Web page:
A while ago Jane Hart, founder of the Centre for Learning and Performance Technologies (C4LPT), released her now annual list of top tools for workplace learning  This list is defined as “tools used for training, for creating e-learning, for social collaboration and performance support.” Her analysis and insights are useful for anyone interested in industry trends. Running Training Like a Business 2.0 is focused on optimizing the organizations of skilled builders, not reviewing content creation tools.  However, there was a takeaway we thought worthy of a quick note.

What jumped out at us right away was the large percentage of free or consumer tools that were included.  Over 50% of the top 25 tools fall into this category.   Demonetization of learning tools is an important trend to watch.  While this appears as a positive for budgets it offers other challenges for L&D organizations.  When things become inexpensive, it often lowers the bar to utilization.  All one has to do is look at the music industry for insight on how this trend impacts markets. Two decades ago, when a band had to spend weeks in an expensive studio in order to produce an album, the quality of the songs were carefully selected and the promotional plan to drive sales well thought out.  When a band can go into a basement and produce a similar quality product over a weekend, the bar is dramatically lowered. Perhaps there is a correlation to the amount of scrap learning in today’s corporate curricula and the inexpensive availability of the tools for production.  Just because we can does not always mean we should.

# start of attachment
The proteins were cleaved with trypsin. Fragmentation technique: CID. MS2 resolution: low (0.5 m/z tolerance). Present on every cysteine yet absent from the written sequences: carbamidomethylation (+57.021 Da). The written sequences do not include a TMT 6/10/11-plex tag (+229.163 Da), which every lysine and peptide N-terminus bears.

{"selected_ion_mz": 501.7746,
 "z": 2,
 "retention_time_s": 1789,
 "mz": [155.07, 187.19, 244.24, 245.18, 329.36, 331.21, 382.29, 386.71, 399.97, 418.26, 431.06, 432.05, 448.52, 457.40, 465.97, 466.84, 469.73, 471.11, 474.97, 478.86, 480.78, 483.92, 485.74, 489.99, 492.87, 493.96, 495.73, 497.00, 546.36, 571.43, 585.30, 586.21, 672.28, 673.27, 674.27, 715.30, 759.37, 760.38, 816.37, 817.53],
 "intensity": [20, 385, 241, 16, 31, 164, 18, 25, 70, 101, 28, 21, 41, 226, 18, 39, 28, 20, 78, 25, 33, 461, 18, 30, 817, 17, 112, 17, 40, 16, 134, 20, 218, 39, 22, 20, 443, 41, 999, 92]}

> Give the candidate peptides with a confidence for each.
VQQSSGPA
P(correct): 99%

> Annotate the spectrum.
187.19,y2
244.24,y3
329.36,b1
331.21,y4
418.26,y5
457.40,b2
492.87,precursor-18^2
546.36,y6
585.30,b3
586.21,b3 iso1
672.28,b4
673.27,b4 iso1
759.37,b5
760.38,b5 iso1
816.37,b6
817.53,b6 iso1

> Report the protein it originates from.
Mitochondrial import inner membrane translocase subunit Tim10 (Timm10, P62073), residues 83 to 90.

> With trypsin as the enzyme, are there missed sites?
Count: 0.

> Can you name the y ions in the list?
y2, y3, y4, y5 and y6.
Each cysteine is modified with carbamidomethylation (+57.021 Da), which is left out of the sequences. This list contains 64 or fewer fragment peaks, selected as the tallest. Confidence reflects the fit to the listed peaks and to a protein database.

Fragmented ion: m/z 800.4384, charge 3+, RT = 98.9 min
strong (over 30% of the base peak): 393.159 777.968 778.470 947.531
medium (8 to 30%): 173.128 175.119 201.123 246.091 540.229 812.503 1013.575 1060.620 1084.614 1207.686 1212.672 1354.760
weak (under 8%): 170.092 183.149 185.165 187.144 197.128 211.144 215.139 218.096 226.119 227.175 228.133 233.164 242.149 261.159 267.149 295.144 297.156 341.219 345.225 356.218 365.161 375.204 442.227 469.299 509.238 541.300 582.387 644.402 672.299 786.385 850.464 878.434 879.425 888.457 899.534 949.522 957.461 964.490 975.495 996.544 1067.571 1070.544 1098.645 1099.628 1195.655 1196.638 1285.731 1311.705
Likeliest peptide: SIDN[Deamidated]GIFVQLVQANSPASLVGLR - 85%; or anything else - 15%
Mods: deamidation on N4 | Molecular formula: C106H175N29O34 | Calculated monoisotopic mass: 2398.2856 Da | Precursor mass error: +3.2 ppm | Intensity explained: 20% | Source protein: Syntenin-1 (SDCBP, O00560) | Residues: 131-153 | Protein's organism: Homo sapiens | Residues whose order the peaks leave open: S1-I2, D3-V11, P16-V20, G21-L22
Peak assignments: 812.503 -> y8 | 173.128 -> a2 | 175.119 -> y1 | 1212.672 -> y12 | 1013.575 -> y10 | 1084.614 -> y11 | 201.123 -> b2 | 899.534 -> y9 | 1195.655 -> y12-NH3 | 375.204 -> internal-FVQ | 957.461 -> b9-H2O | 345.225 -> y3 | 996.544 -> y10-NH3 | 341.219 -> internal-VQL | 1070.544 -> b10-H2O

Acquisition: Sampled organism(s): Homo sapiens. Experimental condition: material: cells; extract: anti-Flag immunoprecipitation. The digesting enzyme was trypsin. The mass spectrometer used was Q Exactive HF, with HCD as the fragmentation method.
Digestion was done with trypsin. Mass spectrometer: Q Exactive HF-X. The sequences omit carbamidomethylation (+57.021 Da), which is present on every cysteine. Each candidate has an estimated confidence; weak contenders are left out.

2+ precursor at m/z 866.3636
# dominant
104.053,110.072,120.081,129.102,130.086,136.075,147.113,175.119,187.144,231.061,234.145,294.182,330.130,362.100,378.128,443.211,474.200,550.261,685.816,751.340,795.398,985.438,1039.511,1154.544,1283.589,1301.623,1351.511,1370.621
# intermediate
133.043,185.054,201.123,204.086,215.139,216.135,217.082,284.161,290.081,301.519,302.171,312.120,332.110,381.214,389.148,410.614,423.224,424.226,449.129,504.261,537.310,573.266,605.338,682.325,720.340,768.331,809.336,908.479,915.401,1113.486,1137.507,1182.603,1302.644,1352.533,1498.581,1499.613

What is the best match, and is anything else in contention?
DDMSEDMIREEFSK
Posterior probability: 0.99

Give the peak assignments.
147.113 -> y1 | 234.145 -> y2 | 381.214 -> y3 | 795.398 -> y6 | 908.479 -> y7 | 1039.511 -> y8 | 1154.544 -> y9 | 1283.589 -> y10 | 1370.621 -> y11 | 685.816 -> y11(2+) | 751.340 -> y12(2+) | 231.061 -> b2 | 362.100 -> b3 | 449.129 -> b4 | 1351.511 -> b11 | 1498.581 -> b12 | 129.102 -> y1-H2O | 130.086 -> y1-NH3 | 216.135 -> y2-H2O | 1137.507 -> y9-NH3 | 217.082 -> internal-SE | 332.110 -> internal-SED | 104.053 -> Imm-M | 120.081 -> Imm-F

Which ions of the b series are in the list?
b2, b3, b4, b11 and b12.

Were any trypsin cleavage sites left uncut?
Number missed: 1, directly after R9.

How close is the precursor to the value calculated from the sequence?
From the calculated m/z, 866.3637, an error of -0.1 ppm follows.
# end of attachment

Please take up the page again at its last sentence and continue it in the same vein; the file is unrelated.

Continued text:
When Running Training Like A Business was released, the digitization of learning had just begun.  Companies were shipping CD-ROMS around and the online industry consisted of Lynda and scant others. The ability to digitize learning is now readily available to everyone. Learning professionals’ control over content is no longer reinforced by the barrier to production. And for learning professionals themselves, budget no longer limits the ability to develop new content.  In this new digitized and democratized learning environment what is the role for L&D? The music labels have been trying to figure that question out for over a decade with no clear solution emerging. Hopefully L&D will fare better.